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New China Covid rules raise concerns as some cities stop routine testing

New China Covid rules raise concerns as some cities stop routine testing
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  • Several cities no longer require routine COVID testing
  • China eased the prevention of various viruses last Friday
  • Communities worried about the spread of the virus under relaxed rules
  • Major cities, including Beijing, recorded a record for November 13

BEIJING, Nov 14 (Reuters) – Several Chinese cities began cutting routine community COVID-19 testing on Monday, days after China announced an easing of some of its heavy-handed coronavirus measures, sparking concern in some communities as cases rise nationwide.

In the northern city of Shijiazhuang, some families have expressed concern about their children’s exposure to the virus at school, citing toothaches or earaches as excuses for their children’s absences, according to social media posts after a state media report that the city will end testing. .

Other cities, including Yanji in the northeast and Hefei in the east, also said they would stop routine community COVID testing, according to official notices, ending a practice that has become a major financial burden for communities across China.

On Friday, the National Health Commission updated its COVID rules most significantly simplify So far, describing the changes as an “optimization” of its measures to soften the impact on people’s lives, even as China sticks to its zero-COVID policy nearly three years into the pandemic.

The move, which cut the quarantine period for cases and close contacts of inbound travelers by two days to a total of eight days, was applauded by investors, although many experts do not expect China to begin significant easing until March or April at the earliest.

The changes came even as several major cities, including Beijing, logged record infections on Monday, posing a challenge for authorities to quickly contain the outbreak while trying to minimize the impact on people’s lives and the economy.

Daily checks are required in some areas of Beijing.

Shijiazhuang’s anxiety and confusion were top-five trending topics on Twitter-like Weibo.

The city’s Communist Party chief, Zhang Chaochao, said the “optimization” of the prevention system should not be seen as authorities “lying flat” – an expression of inaction – or that Shijiazhuang is not moving towards “full liberation” from Covid control.

The city, about 295 kilometers (183 miles) southwest of Beijing, reported 544 infections for Sunday, with only three classified as symptomatic.

“I’m a little afraid. In the future, the public place will not look at nucleic acid testing, and the nucleic acid testing points will also be closed, everyone will have to pay for testing,” a Weibo user wrote, referring to Shijiazhuang.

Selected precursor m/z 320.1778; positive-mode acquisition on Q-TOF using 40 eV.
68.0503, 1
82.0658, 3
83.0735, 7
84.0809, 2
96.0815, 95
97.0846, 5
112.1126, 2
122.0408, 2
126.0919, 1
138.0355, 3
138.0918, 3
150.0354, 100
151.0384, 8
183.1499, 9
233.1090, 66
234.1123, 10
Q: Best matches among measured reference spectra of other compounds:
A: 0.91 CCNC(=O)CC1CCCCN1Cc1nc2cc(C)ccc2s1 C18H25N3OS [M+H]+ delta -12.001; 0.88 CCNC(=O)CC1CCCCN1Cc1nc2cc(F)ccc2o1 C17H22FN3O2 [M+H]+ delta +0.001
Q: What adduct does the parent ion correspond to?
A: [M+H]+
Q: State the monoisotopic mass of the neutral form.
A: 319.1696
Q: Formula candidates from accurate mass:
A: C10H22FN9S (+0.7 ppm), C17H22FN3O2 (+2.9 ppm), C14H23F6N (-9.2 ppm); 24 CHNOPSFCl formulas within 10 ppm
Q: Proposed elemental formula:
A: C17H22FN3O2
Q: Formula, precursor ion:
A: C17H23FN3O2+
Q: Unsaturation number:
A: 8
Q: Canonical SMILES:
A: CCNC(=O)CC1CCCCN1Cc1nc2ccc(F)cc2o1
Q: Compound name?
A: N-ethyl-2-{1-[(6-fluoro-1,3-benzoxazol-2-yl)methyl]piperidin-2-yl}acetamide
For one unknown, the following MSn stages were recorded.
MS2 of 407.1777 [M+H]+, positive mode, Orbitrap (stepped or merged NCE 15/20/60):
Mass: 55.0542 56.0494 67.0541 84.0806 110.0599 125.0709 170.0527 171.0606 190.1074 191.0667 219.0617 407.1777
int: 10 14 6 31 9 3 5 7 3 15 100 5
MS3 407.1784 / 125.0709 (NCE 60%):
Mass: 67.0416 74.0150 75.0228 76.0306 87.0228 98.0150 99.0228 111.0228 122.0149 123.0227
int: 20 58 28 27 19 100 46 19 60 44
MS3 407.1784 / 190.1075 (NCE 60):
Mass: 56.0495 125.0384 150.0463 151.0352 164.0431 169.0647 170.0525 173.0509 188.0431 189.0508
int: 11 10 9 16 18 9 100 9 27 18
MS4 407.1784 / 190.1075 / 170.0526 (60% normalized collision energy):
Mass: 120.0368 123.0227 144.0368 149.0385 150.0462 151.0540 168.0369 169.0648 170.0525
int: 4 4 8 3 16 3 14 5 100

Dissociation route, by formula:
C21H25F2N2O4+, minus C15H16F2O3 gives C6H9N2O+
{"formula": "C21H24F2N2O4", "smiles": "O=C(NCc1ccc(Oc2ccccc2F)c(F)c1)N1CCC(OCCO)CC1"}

Gavecal Research said in a note on Monday that it was “curious timing” for China to relax its Covid policies: “The combination of a severe outbreak and relaxation of central requirements has sparked debate over whether China is now gradually moving to a real policy. Tolerating Covid, ” it says.

Fresh Records

Nationwide, the National Health Commission reported 16,072 new locally infected cases, up from 14,761 on Sunday and the most in China since April 25, when Shanghai was battling an outbreak that put the city on lockdown for two months.

Beijing, Chongqing, Guangzhou and Zhengzhou all recorded their worst days so far, although the number in the capital city was in the hundreds, while other cities counted in the thousands.

The number of cases is low compared to infection levels in other countries, but China’s insistence on cleaning up the outbreak as it emerges under China’s zero-covid policy has greatly disrupted daily life and the economy.

Under the new rules unveiled Friday, individuals, neighborhoods and public spaces can still be subject to lockdown, but the health commission has relaxed some measures.

In addition to shortening quarantines, secondary close contacts are no longer identified and isolated—removing what was a major inconvenience for people stuck in contact-tracing efforts when a case is found.

Despite the easing of restrictions, many experts have described the measures as incremental, with some predicting that China is unlikely to begin reopening until after the March session of parliament at the earliest.

Analysts at Goldman Sachs said on Monday that rising cases and the continuation of zero-covid policies in cities including Guangzhou and Chongqing are leading to near-term economic risks.

Reporting by Liz Li, Jason Xu, Wang Jing and Ryan Wu; Editing by Simon Cameron-Moore, Tony Munro and Emelia Sithole-Mataris

Our values: Thomson Reuters Trust Policy.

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